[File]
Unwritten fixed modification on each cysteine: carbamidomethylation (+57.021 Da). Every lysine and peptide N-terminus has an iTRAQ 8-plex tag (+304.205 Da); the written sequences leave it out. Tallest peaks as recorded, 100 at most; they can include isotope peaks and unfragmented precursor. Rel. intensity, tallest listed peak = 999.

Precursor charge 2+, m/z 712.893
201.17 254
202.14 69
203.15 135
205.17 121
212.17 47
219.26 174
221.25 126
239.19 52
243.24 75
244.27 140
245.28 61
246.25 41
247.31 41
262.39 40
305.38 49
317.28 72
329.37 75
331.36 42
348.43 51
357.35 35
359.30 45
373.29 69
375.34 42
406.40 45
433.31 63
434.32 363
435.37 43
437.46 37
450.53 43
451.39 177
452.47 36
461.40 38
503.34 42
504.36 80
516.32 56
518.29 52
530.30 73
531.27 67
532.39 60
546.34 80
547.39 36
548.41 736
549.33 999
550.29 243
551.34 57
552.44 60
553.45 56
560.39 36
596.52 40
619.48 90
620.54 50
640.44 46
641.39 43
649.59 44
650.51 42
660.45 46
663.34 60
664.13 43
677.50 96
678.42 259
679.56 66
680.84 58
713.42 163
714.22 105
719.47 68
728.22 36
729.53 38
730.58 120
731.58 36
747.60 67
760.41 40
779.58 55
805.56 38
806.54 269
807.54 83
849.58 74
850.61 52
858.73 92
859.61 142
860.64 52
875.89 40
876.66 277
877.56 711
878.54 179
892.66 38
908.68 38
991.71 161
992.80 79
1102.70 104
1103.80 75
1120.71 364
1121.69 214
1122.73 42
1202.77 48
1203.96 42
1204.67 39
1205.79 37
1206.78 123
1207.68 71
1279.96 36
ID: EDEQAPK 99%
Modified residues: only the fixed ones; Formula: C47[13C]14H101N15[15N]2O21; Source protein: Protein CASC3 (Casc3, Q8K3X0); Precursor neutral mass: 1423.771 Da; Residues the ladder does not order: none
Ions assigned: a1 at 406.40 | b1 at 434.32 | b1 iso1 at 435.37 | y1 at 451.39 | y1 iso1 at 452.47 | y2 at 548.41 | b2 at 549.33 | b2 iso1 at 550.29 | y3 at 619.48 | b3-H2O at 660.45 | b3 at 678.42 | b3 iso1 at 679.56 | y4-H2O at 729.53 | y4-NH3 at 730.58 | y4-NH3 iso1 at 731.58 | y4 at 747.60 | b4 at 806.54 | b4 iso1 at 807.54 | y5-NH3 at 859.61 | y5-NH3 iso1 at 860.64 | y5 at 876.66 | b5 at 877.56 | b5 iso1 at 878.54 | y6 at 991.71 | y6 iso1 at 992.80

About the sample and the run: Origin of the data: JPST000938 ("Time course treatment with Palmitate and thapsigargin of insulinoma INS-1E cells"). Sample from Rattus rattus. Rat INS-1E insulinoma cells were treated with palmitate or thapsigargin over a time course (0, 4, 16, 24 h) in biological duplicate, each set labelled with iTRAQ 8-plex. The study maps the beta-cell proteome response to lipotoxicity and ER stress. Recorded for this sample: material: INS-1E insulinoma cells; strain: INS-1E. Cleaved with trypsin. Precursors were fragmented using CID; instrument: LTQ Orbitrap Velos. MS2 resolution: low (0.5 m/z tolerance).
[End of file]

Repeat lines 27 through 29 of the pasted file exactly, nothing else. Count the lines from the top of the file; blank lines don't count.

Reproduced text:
433.31 63
434.32 363
435.37 43